Mark Price
Guest
Mark Price
10 years 7 months ago

I think that there is no question that Wal-Mart can optimize the operational model to expand their reach into markets where they have little to no penetration. The big question in my mind is whether the economic benefit is still there, after the shipping costs. If Wal-Mart can negotiate aggressive rates with FedEx and end up with lowest to lower priced options in those markets, then the deal looks attractive.

If not, then the proposition would only work for customers who want the Wal-Mart brand and are willing to pay a bit more to get it. Really–how many of those are there?

Kai Clarke
Guest
10 years 7 months ago

This is clearly not a winning formula for Wal-Mart. First, their model does not support this expense as part of their profit picture. Second, ship-to-store of food items and many soft goods has been a failure, at best, for other retailers. Finally the average Wal-Mart customer is not ready, or willing to defer these purchases for 1-2 days, when they could very well from someone else. Deferred gratification is not a strength of Wal-Mart, or most other retailers for that matter.

Craig Sundstrom
Guest
10 years 7 months ago

I would put his squarely in the “helps little but hurts less category”: WM grew into fame and fortune by selling dish soap and other virtual commodities very cheaply, eventually becoming a de facto monopoly in the rural and small town areas they served; once they have to compete against the whole online world, I see most of that advantage disappearing; and this concept goes one step worse, since these potential customers by definition will have no exposure to the b&m store.

But the most remarkable sentence was this:
“Wal-Mart doesn’t have any stores in Boston and only two in L.A.”

now there are some untapped markets!

M. Jericho Banks PhD
Guest
M. Jericho Banks PhD
10 years 7 months ago

Great move by WM. And don’t forget FedEx locations such as PakMail franchises where orders can be picked up. For those who doubt that this is an important service from Walmart because customers must travel to retrieve their purchases, please remember two things: First, shipping is free. And B (are you smiling?), customers can order from the entire Walmart catalogue, not just from the items on the shelf in a distant (or nonexistent) location. It’s absolutely Amazonian (dot com)!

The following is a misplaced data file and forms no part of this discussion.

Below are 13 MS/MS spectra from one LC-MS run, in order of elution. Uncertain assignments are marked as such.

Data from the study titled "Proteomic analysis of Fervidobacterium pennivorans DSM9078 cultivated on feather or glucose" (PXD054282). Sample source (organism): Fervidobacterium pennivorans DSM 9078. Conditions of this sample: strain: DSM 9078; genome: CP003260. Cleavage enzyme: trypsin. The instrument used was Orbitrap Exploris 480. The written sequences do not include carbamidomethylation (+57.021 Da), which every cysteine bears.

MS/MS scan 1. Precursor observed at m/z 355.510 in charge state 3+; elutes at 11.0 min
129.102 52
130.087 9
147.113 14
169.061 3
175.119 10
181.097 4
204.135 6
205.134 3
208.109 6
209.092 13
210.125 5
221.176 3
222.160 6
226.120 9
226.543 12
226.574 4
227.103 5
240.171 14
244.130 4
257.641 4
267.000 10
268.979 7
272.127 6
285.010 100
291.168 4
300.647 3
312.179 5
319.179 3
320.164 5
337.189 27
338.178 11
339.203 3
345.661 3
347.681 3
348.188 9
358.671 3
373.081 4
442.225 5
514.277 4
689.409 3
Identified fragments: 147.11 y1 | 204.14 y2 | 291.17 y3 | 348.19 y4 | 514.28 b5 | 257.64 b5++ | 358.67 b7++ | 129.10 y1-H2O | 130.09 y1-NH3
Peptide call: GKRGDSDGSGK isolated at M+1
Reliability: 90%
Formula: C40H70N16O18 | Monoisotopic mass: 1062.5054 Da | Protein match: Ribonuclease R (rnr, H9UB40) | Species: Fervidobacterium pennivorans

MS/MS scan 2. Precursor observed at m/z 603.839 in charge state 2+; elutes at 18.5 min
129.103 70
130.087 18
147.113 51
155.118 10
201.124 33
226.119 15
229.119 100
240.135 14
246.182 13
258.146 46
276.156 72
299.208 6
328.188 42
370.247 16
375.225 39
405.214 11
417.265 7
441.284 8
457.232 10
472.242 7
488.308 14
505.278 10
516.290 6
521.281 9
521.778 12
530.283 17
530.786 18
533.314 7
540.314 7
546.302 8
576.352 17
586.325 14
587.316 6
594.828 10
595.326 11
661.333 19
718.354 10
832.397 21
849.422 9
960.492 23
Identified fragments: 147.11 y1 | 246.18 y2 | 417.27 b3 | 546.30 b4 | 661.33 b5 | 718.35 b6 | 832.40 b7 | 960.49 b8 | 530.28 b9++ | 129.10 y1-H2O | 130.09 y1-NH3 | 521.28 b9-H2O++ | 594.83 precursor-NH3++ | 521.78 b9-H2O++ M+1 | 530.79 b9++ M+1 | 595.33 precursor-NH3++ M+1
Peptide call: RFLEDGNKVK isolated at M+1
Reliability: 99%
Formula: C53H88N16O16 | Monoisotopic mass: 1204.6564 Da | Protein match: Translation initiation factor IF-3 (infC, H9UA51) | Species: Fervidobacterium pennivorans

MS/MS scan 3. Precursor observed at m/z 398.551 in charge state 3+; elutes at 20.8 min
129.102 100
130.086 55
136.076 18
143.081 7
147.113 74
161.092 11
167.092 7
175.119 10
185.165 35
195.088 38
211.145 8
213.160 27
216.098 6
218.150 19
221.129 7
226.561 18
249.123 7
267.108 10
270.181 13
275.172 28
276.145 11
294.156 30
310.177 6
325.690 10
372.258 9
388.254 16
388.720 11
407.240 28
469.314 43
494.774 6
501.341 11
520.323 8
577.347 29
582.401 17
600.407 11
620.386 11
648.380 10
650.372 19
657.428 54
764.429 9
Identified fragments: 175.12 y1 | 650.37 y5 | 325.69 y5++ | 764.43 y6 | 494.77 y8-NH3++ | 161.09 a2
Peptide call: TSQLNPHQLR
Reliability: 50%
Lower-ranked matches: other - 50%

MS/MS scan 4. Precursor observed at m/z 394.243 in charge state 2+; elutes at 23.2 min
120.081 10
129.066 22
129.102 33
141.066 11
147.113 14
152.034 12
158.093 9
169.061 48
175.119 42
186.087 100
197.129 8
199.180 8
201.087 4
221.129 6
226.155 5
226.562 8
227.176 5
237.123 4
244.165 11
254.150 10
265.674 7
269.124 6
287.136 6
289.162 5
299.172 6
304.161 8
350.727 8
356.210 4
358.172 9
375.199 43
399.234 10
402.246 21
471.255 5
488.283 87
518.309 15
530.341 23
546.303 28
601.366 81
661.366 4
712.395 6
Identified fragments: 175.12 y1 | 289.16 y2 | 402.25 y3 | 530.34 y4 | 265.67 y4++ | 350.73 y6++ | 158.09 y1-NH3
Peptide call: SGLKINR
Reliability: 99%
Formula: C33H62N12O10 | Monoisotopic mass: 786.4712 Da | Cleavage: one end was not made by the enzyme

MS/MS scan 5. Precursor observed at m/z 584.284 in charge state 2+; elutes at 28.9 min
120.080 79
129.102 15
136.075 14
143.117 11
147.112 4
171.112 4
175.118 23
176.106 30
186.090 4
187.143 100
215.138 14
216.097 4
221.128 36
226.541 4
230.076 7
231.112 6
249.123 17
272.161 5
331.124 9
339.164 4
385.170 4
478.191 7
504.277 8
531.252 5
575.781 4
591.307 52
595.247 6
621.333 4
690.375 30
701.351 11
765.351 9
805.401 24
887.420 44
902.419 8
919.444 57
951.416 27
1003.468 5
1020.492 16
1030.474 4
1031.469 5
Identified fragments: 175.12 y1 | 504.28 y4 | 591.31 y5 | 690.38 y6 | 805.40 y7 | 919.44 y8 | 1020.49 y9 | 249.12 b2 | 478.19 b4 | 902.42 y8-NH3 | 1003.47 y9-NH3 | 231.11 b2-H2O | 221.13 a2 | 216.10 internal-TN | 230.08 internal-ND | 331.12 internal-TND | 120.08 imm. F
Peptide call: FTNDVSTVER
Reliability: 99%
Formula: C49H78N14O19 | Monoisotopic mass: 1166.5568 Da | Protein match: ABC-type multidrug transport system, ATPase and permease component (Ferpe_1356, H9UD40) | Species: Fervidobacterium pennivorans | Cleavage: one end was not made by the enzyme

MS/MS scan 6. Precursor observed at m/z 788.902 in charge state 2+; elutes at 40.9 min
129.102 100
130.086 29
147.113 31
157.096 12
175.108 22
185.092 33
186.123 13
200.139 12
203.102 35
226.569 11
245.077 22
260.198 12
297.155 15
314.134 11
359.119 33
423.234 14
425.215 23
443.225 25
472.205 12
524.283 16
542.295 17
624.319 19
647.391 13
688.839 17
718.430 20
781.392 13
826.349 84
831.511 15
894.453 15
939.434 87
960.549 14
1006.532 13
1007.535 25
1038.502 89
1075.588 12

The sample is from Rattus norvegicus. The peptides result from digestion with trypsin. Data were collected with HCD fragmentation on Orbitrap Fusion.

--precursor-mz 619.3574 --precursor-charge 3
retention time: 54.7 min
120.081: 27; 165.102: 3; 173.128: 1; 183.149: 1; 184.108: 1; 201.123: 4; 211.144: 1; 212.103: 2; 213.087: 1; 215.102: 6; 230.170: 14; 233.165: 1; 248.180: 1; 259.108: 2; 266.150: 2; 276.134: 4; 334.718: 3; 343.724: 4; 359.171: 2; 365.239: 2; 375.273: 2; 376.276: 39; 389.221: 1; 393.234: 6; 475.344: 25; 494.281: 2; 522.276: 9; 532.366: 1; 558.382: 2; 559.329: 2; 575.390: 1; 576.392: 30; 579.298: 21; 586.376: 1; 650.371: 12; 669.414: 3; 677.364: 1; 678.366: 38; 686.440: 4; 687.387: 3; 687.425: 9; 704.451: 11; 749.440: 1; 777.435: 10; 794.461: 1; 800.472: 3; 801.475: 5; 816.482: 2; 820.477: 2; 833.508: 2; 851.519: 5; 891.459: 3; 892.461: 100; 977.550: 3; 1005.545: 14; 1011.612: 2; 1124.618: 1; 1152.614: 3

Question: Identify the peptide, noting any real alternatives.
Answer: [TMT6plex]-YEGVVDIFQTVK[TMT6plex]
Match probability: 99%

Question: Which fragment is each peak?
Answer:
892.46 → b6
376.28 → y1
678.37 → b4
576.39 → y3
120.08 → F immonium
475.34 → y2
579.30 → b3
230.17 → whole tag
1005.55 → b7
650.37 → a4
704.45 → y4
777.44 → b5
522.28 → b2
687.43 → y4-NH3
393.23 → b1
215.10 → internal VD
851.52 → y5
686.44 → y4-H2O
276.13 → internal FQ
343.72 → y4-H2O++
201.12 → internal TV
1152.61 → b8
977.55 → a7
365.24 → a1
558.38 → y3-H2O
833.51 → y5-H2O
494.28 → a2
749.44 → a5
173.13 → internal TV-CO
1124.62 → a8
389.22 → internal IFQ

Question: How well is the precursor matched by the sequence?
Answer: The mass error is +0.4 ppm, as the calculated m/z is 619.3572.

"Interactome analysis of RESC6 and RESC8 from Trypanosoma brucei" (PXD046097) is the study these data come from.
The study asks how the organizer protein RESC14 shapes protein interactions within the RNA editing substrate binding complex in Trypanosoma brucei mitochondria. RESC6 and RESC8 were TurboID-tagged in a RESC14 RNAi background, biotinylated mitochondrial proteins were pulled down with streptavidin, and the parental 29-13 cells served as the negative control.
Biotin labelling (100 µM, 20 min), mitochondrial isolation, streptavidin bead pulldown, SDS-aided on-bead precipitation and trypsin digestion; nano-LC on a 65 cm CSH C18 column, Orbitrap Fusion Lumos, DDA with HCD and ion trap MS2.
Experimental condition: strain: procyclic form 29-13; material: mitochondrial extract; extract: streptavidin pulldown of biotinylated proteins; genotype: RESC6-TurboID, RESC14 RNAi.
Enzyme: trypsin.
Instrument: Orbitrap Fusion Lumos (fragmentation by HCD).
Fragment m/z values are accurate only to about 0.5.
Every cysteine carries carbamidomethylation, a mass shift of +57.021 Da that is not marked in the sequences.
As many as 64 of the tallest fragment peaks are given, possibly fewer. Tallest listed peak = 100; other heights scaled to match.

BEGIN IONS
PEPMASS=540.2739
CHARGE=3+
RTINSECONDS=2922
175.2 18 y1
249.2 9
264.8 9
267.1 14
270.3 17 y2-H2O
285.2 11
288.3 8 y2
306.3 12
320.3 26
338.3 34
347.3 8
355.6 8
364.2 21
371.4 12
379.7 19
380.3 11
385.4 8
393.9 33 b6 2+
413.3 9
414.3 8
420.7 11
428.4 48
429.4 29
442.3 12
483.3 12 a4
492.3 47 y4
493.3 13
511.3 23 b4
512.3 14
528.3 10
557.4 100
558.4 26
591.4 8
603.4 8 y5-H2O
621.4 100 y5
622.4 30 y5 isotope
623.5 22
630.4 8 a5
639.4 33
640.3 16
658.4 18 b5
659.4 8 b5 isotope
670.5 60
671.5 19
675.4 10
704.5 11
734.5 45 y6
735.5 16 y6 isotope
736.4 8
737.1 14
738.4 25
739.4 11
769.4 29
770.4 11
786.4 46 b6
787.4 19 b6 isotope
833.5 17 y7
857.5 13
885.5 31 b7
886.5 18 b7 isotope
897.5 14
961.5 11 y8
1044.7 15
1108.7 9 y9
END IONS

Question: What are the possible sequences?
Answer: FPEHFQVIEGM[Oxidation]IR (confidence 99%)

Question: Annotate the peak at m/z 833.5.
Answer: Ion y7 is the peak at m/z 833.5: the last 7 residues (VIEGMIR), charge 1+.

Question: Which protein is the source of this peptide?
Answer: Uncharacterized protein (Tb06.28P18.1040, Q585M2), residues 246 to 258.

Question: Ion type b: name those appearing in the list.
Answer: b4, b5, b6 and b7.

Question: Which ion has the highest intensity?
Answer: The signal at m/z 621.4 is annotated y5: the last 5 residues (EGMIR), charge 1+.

This is a great model for big boxers like Target, Home Depot, Lowe’s, Staples, and Office Depot.

Joel Warady
Guest
Joel Warady
10 years 7 months ago

I’m obviously missing something here.

If you can have Walmart ship to your local FedEx office for you to pick up the merchandise there, why wouldn’t you simply have Walmart ship to your home, and have FedEx deliver, and do away with the inconvenience of having to pick it up yourself?

What am I not understanding?

Shiney Sage
Guest
Shiney Sage
10 years 7 months ago

It sounds good; however, what if the purchase doesn’t work out? If a return is necessary, is it still free?

Odonna Mathews
Guest
Odonna Mathews
10 years 7 months ago

Yes, because it’s not always convenient to pick up your purchase at Walmart if it’s not nearby. Picking up a purchase at a FedEx facility makes good sense as another option for consumers. Of course, delivering direct to consumers is usually most convenient and, with lots of retailers offering free shipping, this should not be forgotten as a competitive tool.